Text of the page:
Annual Update on State of Java JSON data binding performance
Yes, 'tis the season for performance measurements again: last time I
covered this subject about a year ago with "JSON
data binding performance (again!)".
During past 12 months many of the tested libraries have released new versions; some with high hopes for performance improvements (Gson 1.6, for example, was rumored to have faster streaming parser). So it seems prudent to have another look at how performant are Java JSON data binding libraries currently available.
1. Libraries tested
Libraries tested are the same as last time; with versions:
- Jackson 1.6 (was 1.2)
- Gson 1.6 (was 1.4)
- Json-tools (core, 1.7) (no change)
- Flex-json 2.1 (was 1.9.1)
(for what it's worth, I was also hoping to include tests for "json-marshaller", but lack of documentation coupled with seeming inability to parse directly from stream or even String suggested that it's not yet mature enough to be included)
2. Test system
I switched over to the light side at home (replaced my old Athlon/Linux box to a small spunky Mini-Mac, yay!), so the test box has a 2.53 GHz Intel Core 2 Duo CPU. This is somewhat box; it seems to be about 4x as fast for this particular task. Test is single-threaded, so it would be possible to roughly double the throughput with different Japex test setup; however, test threads are CPU-bound and independent so seems to be little point in adding more concurrency.
Test code is available from Woodstox SVN repository (under "staxbind" folder), and runs on Japex. Converters for libraries are rather simple; data consists of medium-sized (20k) documents for anyone interested in replicating results.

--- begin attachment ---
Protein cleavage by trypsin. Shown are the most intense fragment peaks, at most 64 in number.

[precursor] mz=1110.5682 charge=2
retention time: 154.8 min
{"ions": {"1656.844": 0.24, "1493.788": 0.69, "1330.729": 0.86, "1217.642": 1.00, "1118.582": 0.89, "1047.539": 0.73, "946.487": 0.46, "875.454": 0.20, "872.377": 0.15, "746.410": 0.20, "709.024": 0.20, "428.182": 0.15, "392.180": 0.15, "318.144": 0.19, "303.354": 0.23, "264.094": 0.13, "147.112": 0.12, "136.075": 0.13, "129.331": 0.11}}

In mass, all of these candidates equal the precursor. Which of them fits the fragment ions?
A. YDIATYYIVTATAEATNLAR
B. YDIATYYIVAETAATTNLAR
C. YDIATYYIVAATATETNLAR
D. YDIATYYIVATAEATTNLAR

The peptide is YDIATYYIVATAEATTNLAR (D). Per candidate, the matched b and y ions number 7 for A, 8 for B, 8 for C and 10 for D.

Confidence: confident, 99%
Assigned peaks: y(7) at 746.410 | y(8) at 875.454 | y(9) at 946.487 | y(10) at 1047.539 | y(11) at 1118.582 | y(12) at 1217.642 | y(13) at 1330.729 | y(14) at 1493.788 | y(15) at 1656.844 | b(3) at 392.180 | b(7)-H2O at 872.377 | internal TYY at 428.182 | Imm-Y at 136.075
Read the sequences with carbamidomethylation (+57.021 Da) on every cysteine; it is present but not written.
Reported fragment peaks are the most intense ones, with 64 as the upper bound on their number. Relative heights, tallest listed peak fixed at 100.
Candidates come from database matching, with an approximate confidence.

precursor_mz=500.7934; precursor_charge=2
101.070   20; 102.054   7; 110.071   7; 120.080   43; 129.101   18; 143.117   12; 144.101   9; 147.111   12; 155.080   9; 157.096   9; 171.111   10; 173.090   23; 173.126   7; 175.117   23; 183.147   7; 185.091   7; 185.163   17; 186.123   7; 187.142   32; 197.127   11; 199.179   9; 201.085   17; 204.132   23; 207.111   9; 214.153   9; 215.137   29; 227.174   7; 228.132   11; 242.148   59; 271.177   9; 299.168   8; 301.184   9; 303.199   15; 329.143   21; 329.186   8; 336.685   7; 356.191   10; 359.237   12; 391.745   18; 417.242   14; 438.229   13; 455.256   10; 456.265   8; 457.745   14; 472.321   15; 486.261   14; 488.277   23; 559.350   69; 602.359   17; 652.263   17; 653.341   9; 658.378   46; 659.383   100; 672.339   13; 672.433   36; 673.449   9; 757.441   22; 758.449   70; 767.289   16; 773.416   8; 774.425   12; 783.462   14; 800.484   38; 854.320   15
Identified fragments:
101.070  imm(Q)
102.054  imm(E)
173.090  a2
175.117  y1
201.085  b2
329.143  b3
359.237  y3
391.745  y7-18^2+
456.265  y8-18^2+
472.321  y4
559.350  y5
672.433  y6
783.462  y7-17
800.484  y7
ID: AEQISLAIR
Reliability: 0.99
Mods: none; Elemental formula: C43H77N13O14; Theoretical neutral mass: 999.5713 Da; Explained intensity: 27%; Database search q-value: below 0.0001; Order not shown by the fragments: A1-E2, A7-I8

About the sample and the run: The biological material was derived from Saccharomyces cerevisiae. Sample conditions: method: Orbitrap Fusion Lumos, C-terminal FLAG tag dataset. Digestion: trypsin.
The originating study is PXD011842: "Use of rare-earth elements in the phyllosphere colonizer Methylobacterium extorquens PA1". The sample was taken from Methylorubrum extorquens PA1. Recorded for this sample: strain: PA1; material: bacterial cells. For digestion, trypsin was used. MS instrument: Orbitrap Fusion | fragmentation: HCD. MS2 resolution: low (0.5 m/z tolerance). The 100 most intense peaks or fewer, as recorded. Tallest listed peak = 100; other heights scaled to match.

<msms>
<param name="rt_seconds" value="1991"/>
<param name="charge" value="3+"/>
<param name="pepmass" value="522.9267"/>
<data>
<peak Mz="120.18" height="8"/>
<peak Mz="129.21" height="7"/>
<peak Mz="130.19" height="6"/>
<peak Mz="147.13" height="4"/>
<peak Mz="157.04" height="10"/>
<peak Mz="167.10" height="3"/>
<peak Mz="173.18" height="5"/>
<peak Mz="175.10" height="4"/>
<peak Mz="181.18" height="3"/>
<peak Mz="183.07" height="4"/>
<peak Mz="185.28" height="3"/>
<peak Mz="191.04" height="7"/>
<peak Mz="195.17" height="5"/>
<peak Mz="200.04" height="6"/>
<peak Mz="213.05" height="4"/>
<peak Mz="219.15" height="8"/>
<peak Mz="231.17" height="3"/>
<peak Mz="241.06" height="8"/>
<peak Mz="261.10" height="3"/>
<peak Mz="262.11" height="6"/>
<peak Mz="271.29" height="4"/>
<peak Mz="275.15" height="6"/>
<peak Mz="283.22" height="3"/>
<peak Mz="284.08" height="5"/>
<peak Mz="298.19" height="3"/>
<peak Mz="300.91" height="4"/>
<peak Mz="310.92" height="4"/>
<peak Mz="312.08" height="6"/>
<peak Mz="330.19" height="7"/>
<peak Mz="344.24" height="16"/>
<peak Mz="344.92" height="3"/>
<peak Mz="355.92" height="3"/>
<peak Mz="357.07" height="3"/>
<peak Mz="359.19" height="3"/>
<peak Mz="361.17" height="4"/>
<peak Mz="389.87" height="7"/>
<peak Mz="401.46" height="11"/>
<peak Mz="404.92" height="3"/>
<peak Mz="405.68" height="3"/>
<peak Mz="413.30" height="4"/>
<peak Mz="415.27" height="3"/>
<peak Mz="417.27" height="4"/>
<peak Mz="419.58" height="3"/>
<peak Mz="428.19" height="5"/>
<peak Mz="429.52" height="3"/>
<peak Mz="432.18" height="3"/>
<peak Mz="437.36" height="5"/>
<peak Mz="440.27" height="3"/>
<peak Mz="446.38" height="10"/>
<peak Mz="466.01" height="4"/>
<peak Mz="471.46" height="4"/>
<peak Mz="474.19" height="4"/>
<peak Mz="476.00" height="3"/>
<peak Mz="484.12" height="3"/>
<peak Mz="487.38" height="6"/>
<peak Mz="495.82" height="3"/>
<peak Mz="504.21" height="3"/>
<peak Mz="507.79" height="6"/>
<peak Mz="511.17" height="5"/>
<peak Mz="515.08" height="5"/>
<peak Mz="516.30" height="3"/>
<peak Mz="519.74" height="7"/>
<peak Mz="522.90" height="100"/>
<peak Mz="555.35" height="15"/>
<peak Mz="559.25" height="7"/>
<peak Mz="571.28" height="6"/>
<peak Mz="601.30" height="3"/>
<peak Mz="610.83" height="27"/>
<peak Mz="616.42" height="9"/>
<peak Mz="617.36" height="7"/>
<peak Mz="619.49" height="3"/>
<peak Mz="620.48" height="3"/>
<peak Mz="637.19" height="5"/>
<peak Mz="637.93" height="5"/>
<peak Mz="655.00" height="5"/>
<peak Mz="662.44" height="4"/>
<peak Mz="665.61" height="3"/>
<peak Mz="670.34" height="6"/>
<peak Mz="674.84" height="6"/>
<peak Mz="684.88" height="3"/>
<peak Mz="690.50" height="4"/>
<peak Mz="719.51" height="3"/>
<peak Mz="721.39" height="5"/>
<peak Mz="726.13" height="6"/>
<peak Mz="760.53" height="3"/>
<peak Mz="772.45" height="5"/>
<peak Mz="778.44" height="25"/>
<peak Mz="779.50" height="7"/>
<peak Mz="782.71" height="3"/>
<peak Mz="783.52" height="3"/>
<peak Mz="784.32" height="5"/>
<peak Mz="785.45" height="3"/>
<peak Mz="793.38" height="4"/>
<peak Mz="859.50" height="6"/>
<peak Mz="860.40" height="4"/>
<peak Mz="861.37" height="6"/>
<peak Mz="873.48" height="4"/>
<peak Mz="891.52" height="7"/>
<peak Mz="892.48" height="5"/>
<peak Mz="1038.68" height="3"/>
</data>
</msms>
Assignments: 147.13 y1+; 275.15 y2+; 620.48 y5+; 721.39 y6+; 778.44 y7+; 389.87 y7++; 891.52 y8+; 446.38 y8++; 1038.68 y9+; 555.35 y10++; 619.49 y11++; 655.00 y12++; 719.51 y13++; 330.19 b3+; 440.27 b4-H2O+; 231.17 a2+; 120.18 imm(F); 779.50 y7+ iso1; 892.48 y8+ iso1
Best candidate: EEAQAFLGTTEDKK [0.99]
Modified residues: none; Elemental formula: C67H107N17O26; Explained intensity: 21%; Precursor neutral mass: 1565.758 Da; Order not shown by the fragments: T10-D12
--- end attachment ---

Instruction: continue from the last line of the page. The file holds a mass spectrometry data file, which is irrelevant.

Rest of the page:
3. Pretty Graphs
Ok, here is the main graph:
and for more data, check out the full results.
4. "But what does it MEAN?"
As with previous tests, upper part of double-graph just indicates amount of data read and/or written (which is identical for first three, but flex-json seems to insist including some additional type metadata), which can be ignored; the lower-graph indicates through-put (higher bar means faster processing) and is the interesting part.
There are three tests; read JSON (into data object(s)), write JSON (from data object(s)) and read-then-write which combines two operations. I use last result, since it gives reasonable approximation for common use with web services where requests are read, some processing done, and a response written.
From graph it looks like results have not changed a lot; here is the revised speed ratio, using the slowest implementation (Gson) as the baseline:
|Impl||Read (TPS)||Write (TPS)||Read+Write (TPS)||R+W, times baseline|
Not much has changed; Jackson is still an order of magnitude faster than the rest, and relative ranking of the other libraries hasn't changed either.